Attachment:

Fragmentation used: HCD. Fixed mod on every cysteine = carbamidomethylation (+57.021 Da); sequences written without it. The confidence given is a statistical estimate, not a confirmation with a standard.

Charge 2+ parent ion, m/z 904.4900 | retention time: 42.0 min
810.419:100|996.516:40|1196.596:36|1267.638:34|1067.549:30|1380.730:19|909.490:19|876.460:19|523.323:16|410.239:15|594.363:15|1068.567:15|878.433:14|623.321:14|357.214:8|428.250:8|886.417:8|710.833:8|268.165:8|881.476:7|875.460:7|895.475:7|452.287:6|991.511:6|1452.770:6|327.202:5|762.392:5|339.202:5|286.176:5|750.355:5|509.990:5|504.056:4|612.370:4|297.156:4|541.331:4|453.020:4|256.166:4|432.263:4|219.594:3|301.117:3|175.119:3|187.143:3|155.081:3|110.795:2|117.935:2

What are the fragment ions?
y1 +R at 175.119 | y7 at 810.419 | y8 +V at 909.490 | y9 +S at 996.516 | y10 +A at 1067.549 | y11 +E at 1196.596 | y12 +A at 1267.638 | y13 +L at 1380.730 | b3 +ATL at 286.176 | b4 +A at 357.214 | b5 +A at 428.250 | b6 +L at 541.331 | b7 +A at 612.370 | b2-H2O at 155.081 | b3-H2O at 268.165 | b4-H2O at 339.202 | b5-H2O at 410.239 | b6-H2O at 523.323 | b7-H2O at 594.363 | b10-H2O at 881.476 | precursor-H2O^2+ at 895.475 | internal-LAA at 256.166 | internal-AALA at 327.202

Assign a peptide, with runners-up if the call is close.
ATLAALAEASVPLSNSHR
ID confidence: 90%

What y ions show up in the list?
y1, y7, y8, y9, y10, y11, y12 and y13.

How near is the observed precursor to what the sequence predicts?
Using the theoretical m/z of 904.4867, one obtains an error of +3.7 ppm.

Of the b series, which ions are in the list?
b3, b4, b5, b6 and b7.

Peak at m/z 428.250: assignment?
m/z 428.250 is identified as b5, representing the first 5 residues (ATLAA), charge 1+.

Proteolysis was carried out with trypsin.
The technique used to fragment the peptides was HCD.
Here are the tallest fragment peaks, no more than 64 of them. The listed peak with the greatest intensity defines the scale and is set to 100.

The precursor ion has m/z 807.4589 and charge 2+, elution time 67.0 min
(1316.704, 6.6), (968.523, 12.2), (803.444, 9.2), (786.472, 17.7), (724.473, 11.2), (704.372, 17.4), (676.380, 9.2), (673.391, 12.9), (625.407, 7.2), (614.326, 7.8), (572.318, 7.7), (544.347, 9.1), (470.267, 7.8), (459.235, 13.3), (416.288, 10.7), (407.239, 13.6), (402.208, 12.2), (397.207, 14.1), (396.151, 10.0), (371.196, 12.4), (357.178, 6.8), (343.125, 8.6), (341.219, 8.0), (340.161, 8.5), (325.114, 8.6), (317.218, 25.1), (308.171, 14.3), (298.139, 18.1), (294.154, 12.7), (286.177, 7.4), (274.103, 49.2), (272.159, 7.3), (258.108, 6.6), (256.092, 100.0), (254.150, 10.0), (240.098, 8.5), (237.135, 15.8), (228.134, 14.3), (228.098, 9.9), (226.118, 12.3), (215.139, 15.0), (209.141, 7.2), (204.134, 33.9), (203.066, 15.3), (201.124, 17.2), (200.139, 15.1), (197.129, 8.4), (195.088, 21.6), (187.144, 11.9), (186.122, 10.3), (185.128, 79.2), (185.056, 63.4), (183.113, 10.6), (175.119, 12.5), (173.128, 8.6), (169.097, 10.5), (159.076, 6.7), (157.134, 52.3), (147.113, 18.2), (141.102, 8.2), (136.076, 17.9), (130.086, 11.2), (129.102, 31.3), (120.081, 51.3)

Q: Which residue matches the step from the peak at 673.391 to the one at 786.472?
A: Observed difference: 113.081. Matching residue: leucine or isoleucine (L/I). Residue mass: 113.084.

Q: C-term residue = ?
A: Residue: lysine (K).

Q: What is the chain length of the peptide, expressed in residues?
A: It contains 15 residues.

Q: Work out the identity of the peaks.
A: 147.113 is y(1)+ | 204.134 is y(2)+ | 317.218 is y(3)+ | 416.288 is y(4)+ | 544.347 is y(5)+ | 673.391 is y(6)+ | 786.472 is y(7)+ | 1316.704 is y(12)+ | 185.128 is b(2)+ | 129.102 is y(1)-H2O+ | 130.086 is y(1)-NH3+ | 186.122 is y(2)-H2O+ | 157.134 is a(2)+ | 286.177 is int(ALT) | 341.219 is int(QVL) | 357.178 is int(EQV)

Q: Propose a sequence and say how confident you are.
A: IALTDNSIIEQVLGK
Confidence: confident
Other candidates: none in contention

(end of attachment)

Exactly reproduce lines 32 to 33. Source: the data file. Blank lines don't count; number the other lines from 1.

Confidence: confident
Other candidates: none in contention